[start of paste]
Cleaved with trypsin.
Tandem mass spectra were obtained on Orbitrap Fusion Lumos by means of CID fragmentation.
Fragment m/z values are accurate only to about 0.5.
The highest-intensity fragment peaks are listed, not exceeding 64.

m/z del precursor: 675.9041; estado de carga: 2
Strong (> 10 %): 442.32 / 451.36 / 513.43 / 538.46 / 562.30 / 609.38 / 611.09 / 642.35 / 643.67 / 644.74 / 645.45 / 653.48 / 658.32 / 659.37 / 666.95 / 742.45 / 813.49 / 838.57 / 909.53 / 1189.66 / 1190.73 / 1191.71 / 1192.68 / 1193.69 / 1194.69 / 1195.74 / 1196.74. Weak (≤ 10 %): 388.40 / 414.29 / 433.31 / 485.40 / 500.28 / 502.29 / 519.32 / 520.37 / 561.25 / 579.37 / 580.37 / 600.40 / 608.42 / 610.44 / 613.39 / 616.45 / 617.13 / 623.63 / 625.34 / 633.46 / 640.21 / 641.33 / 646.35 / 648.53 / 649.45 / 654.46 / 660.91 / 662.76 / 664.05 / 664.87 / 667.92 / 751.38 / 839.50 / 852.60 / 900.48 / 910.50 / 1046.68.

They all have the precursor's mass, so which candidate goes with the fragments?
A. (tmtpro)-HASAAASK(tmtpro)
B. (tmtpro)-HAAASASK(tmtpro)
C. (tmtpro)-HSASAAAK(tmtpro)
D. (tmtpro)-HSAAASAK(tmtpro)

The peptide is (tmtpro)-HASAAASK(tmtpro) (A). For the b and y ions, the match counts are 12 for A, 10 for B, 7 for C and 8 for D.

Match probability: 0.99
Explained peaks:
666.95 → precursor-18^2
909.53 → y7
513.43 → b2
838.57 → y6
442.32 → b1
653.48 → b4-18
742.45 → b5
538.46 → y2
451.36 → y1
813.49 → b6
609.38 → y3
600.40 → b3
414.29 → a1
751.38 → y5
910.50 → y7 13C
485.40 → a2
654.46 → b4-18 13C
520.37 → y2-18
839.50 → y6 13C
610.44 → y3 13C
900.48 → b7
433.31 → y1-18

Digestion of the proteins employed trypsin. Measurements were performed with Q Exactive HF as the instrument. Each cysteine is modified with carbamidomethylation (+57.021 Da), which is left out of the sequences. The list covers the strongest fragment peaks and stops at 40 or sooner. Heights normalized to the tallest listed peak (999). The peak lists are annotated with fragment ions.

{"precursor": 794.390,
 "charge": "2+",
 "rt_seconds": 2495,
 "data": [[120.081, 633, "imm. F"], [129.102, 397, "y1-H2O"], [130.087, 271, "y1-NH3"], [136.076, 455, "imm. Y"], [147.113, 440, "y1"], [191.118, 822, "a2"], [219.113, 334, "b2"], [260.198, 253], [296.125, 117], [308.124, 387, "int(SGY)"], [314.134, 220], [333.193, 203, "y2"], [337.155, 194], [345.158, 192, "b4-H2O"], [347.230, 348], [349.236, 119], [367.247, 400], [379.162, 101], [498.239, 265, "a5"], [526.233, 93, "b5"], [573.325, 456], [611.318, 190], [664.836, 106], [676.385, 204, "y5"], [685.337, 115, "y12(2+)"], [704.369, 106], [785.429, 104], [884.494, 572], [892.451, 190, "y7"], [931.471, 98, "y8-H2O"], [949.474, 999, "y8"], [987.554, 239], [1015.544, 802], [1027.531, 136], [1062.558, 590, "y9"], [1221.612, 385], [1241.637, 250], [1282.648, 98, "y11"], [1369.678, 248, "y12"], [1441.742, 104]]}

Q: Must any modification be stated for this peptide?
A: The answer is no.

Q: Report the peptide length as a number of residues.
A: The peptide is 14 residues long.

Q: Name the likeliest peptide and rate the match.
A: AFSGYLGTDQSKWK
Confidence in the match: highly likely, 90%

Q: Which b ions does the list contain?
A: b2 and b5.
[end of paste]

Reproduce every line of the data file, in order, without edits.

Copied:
Cleaved with trypsin.
Tandem mass spectra were obtained on Orbitrap Fusion Lumos by means of CID fragmentation.
Fragment m/z values are accurate only to about 0.5.
The highest-intensity fragment peaks are listed, not exceeding 64.

m/z del precursor: 675.9041; estado de carga: 2
Strong (> 10 %): 442.32 / 451.36 / 513.43 / 538.46 / 562.30 / 609.38 / 611.09 / 642.35 / 643.67 / 644.74 / 645.45 / 653.48 / 658.32 / 659.37 / 666.95 / 742.45 / 813.49 / 838.57 / 909.53 / 1189.66 / 1190.73 / 1191.71 / 1192.68 / 1193.69 / 1194.69 / 1195.74 / 1196.74. Weak (≤ 10 %): 388.40 / 414.29 / 433.31 / 485.40 / 500.28 / 502.29 / 519.32 / 520.37 / 561.25 / 579.37 / 580.37 / 600.40 / 608.42 / 610.44 / 613.39 / 616.45 / 617.13 / 623.63 / 625.34 / 633.46 / 640.21 / 641.33 / 646.35 / 648.53 / 649.45 / 654.46 / 660.91 / 662.76 / 664.05 / 664.87 / 667.92 / 751.38 / 839.50 / 852.60 / 900.48 / 910.50 / 1046.68.

They all have the precursor's mass, so which candidate goes with the fragments?
A. (tmtpro)-HASAAASK(tmtpro)
B. (tmtpro)-HAAASASK(tmtpro)
C. (tmtpro)-HSASAAAK(tmtpro)
D. (tmtpro)-HSAAASAK(tmtpro)

The peptide is (tmtpro)-HASAAASK(tmtpro) (A). For the b and y ions, the match counts are 12 for A, 10 for B, 7 for C and 8 for D.

Match probability: 0.99
Explained peaks:
666.95 → precursor-18^2
909.53 → y7
513.43 → b2
838.57 → y6
442.32 → b1
653.48 → b4-18
742.45 → b5
538.46 → y2
451.36 → y1
813.49 → b6
609.38 → y3
600.40 → b3
414.29 → a1
751.38 → y5
910.50 → y7 13C
485.40 → a2
654.46 → b4-18 13C
520.37 → y2-18
839.50 → y6 13C
610.44 → y3 13C
900.48 → b7
433.31 → y1-18

Digestion of the proteins employed trypsin. Measurements were performed with Q Exactive HF as the instrument. Each cysteine is modified with carbamidomethylation (+57.021 Da), which is left out of the sequences. The list covers the strongest fragment peaks and stops at 40 or sooner. Heights normalized to the tallest listed peak (999). The peak lists are annotated with fragment ions.

{"precursor": 794.390,
 "charge": "2+",
 "rt_seconds": 2495,
 "data": [[120.081, 633, "imm. F"], [129.102, 397, "y1-H2O"], [130.087, 271, "y1-NH3"], [136.076, 455, "imm. Y"], [147.113, 440, "y1"], [191.118, 822, "a2"], [219.113, 334, "b2"], [260.198, 253], [296.125, 117], [308.124, 387, "int(SGY)"], [314.134, 220], [333.193, 203, "y2"], [337.155, 194], [345.158, 192, "b4-H2O"], [347.230, 348], [349.236, 119], [367.247, 400], [379.162, 101], [498.239, 265, "a5"], [526.233, 93, "b5"], [573.325, 456], [611.318, 190], [664.836, 106], [676.385, 204, "y5"], [685.337, 115, "y12(2+)"], [704.369, 106], [785.429, 104], [884.494, 572], [892.451, 190, "y7"], [931.471, 98, "y8-H2O"], [949.474, 999, "y8"], [987.554, 239], [1015.544, 802], [1027.531, 136], [1062.558, 590, "y9"], [1221.612, 385], [1241.637, 250], [1282.648, 98, "y11"], [1369.678, 248, "y12"], [1441.742, 104]]}

Q: Must any modification be stated for this peptide?
A: The answer is no.

Q: Report the peptide length as a number of residues.
A: The peptide is 14 residues long.

Q: Name the likeliest peptide and rate the match.
A: AFSGYLGTDQSKWK
Confidence in the match: highly likely, 90%

Q: Which b ions does the list contain?
A: b2 and b5.